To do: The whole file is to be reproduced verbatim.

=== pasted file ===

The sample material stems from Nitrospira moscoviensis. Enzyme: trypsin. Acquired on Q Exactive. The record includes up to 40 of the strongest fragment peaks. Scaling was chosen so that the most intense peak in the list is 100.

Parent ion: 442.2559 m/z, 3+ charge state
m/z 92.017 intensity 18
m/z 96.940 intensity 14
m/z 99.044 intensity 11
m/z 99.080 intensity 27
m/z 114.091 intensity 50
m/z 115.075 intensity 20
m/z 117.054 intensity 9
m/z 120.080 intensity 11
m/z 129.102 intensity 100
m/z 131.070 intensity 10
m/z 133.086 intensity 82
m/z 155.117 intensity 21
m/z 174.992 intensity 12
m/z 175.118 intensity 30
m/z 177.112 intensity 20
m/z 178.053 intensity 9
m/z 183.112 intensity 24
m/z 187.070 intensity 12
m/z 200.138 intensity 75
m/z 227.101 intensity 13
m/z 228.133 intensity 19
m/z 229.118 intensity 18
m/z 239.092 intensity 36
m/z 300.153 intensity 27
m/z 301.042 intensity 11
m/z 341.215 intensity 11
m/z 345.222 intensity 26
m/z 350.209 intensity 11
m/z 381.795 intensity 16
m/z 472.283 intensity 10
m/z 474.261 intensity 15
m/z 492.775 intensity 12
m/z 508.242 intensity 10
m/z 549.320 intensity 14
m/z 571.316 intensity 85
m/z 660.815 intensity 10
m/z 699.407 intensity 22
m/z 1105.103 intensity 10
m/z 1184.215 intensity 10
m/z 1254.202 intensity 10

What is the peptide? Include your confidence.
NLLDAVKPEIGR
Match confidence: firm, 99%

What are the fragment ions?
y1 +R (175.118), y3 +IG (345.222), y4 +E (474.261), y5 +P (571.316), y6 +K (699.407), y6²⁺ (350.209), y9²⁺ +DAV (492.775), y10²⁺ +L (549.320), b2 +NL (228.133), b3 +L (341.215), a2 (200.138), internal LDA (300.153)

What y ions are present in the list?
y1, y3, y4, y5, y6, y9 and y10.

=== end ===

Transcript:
The sample material stems from Nitrospira moscoviensis. Enzyme: trypsin. Acquired on Q Exactive. The record includes up to 40 of the strongest fragment peaks. Scaling was chosen so that the most intense peak in the list is 100.

Parent ion: 442.2559 m/z, 3+ charge state
m/z 92.017 intensity 18
m/z 96.940 intensity 14
m/z 99.044 intensity 11
m/z 99.080 intensity 27
m/z 114.091 intensity 50
m/z 115.075 intensity 20
m/z 117.054 intensity 9
m/z 120.080 intensity 11
m/z 129.102 intensity 100
m/z 131.070 intensity 10
m/z 133.086 intensity 82
m/z 155.117 intensity 21
m/z 174.992 intensity 12
m/z 175.118 intensity 30
m/z 177.112 intensity 20
m/z 178.053 intensity 9
m/z 183.112 intensity 24
m/z 187.070 intensity 12
m/z 200.138 intensity 75
m/z 227.101 intensity 13
m/z 228.133 intensity 19
m/z 229.118 intensity 18
m/z 239.092 intensity 36
m/z 300.153 intensity 27
m/z 301.042 intensity 11
m/z 341.215 intensity 11
m/z 345.222 intensity 26
m/z 350.209 intensity 11
m/z 381.795 intensity 16
m/z 472.283 intensity 10
m/z 474.261 intensity 15
m/z 492.775 intensity 12
m/z 508.242 intensity 10
m/z 549.320 intensity 14
m/z 571.316 intensity 85
m/z 660.815 intensity 10
m/z 699.407 intensity 22
m/z 1105.103 intensity 10
m/z 1184.215 intensity 10
m/z 1254.202 intensity 10

What is the peptide? Include your confidence.
NLLDAVKPEIGR
Match confidence: firm, 99%

What are the fragment ions?
y1 +R (175.118), y3 +IG (345.222), y4 +E (474.261), y5 +P (571.316), y6 +K (699.407), y6²⁺ (350.209), y9²⁺ +DAV (492.775), y10²⁺ +L (549.320), b2 +NL (228.133), b3 +L (341.215), a2 (200.138), internal LDA (300.153)

What y ions are present in the list?
y1, y3, y4, y5, y6, y9 and y10.